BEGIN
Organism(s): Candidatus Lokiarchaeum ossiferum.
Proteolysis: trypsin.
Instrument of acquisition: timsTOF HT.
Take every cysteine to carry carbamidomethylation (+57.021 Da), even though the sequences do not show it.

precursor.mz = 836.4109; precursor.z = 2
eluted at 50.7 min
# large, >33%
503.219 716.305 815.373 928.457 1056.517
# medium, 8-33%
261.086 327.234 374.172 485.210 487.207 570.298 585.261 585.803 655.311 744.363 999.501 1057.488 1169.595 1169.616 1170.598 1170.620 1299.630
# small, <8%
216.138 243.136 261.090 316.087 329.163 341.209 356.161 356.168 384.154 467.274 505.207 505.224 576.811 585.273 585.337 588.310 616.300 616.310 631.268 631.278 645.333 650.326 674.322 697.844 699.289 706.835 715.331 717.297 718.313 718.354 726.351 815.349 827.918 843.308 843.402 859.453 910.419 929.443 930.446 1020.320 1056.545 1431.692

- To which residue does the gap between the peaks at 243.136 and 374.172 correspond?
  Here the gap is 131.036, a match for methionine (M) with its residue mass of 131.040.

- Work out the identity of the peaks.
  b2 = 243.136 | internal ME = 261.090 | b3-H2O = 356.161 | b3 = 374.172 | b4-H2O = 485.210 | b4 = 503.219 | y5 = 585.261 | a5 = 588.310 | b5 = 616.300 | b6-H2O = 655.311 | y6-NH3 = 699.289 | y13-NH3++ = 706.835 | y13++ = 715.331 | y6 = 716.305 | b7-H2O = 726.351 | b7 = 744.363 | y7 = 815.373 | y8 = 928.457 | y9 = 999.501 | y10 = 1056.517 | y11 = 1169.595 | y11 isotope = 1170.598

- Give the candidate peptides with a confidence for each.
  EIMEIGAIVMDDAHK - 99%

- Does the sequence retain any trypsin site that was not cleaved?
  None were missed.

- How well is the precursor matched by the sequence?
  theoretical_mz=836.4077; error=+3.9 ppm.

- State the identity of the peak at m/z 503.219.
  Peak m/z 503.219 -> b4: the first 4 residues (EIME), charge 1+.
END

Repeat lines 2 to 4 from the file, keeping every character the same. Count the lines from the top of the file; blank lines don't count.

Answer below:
Proteolysis: trypsin.
Instrument of acquisition: timsTOF HT.
Take every cysteine to carry carbamidomethylation (+57.021 Da), even though the sequences do not show it.